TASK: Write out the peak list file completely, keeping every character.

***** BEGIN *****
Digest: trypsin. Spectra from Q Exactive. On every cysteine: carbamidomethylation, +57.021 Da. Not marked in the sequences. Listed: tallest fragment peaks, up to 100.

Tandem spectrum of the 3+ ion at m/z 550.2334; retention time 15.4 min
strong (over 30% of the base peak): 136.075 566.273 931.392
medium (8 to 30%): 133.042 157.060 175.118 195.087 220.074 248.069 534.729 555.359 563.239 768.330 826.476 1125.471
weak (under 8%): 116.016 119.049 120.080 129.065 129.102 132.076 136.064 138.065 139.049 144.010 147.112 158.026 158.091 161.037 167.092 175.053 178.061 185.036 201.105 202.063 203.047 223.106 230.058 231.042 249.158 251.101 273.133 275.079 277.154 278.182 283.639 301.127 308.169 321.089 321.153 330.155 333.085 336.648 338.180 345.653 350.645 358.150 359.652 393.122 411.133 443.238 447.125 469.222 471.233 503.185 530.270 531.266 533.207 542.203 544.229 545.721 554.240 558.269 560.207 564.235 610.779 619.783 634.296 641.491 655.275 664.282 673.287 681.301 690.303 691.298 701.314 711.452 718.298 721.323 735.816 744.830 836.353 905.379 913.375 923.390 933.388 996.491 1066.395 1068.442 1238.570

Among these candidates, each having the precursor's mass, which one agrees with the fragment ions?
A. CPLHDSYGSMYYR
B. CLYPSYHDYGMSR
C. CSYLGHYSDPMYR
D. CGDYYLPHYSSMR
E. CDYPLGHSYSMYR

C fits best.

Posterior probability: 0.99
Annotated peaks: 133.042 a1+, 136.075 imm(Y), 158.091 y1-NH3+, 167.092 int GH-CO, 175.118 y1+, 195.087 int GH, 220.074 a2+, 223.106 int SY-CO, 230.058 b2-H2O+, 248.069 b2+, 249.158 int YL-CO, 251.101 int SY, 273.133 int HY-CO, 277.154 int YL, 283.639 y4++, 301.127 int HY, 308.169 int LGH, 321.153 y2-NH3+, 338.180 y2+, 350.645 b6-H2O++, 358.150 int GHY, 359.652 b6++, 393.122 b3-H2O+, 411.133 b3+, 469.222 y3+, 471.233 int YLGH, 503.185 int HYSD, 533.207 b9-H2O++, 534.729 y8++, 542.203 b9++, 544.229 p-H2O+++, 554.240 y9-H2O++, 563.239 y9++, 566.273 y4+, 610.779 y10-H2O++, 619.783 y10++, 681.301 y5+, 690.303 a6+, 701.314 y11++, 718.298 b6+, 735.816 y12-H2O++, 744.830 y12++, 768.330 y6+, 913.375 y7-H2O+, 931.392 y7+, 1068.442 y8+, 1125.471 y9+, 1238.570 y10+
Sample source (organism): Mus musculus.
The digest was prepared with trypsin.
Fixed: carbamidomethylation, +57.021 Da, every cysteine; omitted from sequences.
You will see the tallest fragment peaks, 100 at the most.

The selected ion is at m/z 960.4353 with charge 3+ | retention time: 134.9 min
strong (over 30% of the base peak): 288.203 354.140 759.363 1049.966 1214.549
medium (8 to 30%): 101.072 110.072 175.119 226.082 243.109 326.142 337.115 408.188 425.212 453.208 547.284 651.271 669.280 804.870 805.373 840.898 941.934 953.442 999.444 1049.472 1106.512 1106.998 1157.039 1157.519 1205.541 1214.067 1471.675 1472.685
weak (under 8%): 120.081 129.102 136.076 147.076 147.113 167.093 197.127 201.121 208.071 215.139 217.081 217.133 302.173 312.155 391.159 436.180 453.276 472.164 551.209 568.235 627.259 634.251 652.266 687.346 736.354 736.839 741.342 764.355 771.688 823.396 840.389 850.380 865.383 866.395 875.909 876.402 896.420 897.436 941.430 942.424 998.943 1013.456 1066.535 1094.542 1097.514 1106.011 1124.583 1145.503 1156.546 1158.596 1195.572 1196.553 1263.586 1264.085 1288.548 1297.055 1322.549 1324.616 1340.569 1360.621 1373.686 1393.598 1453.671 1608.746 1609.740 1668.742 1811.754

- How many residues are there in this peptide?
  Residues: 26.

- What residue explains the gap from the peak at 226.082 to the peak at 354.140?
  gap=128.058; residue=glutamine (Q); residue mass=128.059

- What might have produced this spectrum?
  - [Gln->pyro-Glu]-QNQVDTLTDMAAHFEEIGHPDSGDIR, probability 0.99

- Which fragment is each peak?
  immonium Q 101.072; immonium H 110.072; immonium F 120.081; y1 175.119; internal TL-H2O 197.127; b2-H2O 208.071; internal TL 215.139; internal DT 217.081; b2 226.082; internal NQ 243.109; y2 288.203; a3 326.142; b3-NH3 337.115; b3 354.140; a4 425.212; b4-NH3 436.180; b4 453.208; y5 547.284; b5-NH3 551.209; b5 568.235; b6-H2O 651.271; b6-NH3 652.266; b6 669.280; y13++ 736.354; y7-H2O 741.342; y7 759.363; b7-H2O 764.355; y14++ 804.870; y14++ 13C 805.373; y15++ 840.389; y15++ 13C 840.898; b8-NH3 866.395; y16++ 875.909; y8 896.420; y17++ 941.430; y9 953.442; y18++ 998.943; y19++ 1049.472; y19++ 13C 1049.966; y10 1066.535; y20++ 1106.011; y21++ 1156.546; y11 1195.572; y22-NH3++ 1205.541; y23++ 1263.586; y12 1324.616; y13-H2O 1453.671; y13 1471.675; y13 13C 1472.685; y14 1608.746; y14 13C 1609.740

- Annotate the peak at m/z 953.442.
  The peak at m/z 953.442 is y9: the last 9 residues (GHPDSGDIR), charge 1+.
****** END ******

Digest: trypsin. Spectra from Q Exactive. On every cysteine: carbamidomethylation, +57.021 Da. Not marked in the sequences. Listed: tallest fragment peaks, up to 100.

Tandem spectrum of the 3+ ion at m/z 550.2334; retention time 15.4 min
strong (over 30% of the base peak): 136.075 566.273 931.392
medium (8 to 30%): 133.042 157.060 175.118 195.087 220.074 248.069 534.729 555.359 563.239 768.330 826.476 1125.471
weak (under 8%): 116.016 119.049 120.080 129.065 129.102 132.076 136.064 138.065 139.049 144.010 147.112 158.026 158.091 161.037 167.092 175.053 178.061 185.036 201.105 202.063 203.047 223.106 230.058 231.042 249.158 251.101 273.133 275.079 277.154 278.182 283.639 301.127 308.169 321.089 321.153 330.155 333.085 336.648 338.180 345.653 350.645 358.150 359.652 393.122 411.133 443.238 447.125 469.222 471.233 503.185 530.270 531.266 533.207 542.203 544.229 545.721 554.240 558.269 560.207 564.235 610.779 619.783 634.296 641.491 655.275 664.282 673.287 681.301 690.303 691.298 701.314 711.452 718.298 721.323 735.816 744.830 836.353 905.379 913.375 923.390 933.388 996.491 1066.395 1068.442 1238.570

Among these candidates, each having the precursor's mass, which one agrees with the fragment ions?
A. CPLHDSYGSMYYR
B. CLYPSYHDYGMSR
C. CSYLGHYSDPMYR
D. CGDYYLPHYSSMR
E. CDYPLGHSYSMYR

C fits best.

Posterior probability: 0.99
Annotated peaks: 133.042 a1+, 136.075 imm(Y), 158.091 y1-NH3+, 167.092 int GH-CO, 175.118 y1+, 195.087 int GH, 220.074 a2+, 223.106 int SY-CO, 230.058 b2-H2O+, 248.069 b2+, 249.158 int YL-CO, 251.101 int SY, 273.133 int HY-CO, 277.154 int YL, 283.639 y4++, 301.127 int HY, 308.169 int LGH, 321.153 y2-NH3+, 338.180 y2+, 350.645 b6-H2O++, 358.150 int GHY, 359.652 b6++, 393.122 b3-H2O+, 411.133 b3+, 469.222 y3+, 471.233 int YLGH, 503.185 int HYSD, 533.207 b9-H2O++, 534.729 y8++, 542.203 b9++, 544.229 p-H2O+++, 554.240 y9-H2O++, 563.239 y9++, 566.273 y4+, 610.779 y10-H2O++, 619.783 y10++, 681.301 y5+, 690.303 a6+, 701.314 y11++, 718.298 b6+, 735.816 y12-H2O++, 744.830 y12++, 768.330 y6+, 913.375 y7-H2O+, 931.392 y7+, 1068.442 y8+, 1125.471 y9+, 1238.570 y10+
Sample source (organism): Mus musculus.
The digest was prepared with trypsin.
Fixed: carbamidomethylation, +57.021 Da, every cysteine; omitted from sequences.
You will see the tallest fragment peaks, 100 at the most.

The selected ion is at m/z 960.4353 with charge 3+ | retention time: 134.9 min
strong (over 30% of the base peak): 288.203 354.140 759.363 1049.966 1214.549
medium (8 to 30%): 101.072 110.072 175.119 226.082 243.109 326.142 337.115 408.188 425.212 453.208 547.284 651.271 669.280 804.870 805.373 840.898 941.934 953.442 999.444 1049.472 1106.512 1106.998 1157.039 1157.519 1205.541 1214.067 1471.675 1472.685
weak (under 8%): 120.081 129.102 136.076 147.076 147.113 167.093 197.127 201.121 208.071 215.139 217.081 217.133 302.173 312.155 391.159 436.180 453.276 472.164 551.209 568.235 627.259 634.251 652.266 687.346 736.354 736.839 741.342 764.355 771.688 823.396 840.389 850.380 865.383 866.395 875.909 876.402 896.420 897.436 941.430 942.424 998.943 1013.456 1066.535 1094.542 1097.514 1106.011 1124.583 1145.503 1156.546 1158.596 1195.572 1196.553 1263.586 1264.085 1288.548 1297.055 1322.549 1324.616 1340.569 1360.621 1373.686 1393.598 1453.671 1608.746 1609.740 1668.742 1811.754

- How many residues are there in this peptide?
  Residues: 26.

- What residue explains the gap from the peak at 226.082 to the peak at 354.140?
  gap=128.058; residue=glutamine (Q); residue mass=128.059

- What might have produced this spectrum?
  - [Gln->pyro-Glu]-QNQVDTLTDMAAHFEEIGHPDSGDIR, probability 0.99

- Which fragment is each peak?
  immonium Q 101.072; immonium H 110.072; immonium F 120.081; y1 175.119; internal TL-H2O 197.127; b2-H2O 208.071; internal TL 215.139; internal DT 217.081; b2 226.082; internal NQ 243.109; y2 288.203; a3 326.142; b3-NH3 337.115; b3 354.140; a4 425.212; b4-NH3 436.180; b4 453.208; y5 547.284; b5-NH3 551.209; b5 568.235; b6-H2O 651.271; b6-NH3 652.266; b6 669.280; y13++ 736.354; y7-H2O 741.342; y7 759.363; b7-H2O 764.355; y14++ 804.870; y14++ 13C 805.373; y15++ 840.389; y15++ 13C 840.898; b8-NH3 866.395; y16++ 875.909; y8 896.420; y17++ 941.430; y9 953.442; y18++ 998.943; y19++ 1049.472; y19++ 13C 1049.966; y10 1066.535; y20++ 1106.011; y21++ 1156.546; y11 1195.572; y22-NH3++ 1205.541; y23++ 1263.586; y12 1324.616; y13-H2O 1453.671; y13 1471.675; y13 13C 1472.685; y14 1608.746; y14 13C 1609.740

- Annotate the peak at m/z 953.442.
  The peak at m/z 953.442 is y9: the last 9 residues (GHPDSGDIR), charge 1+.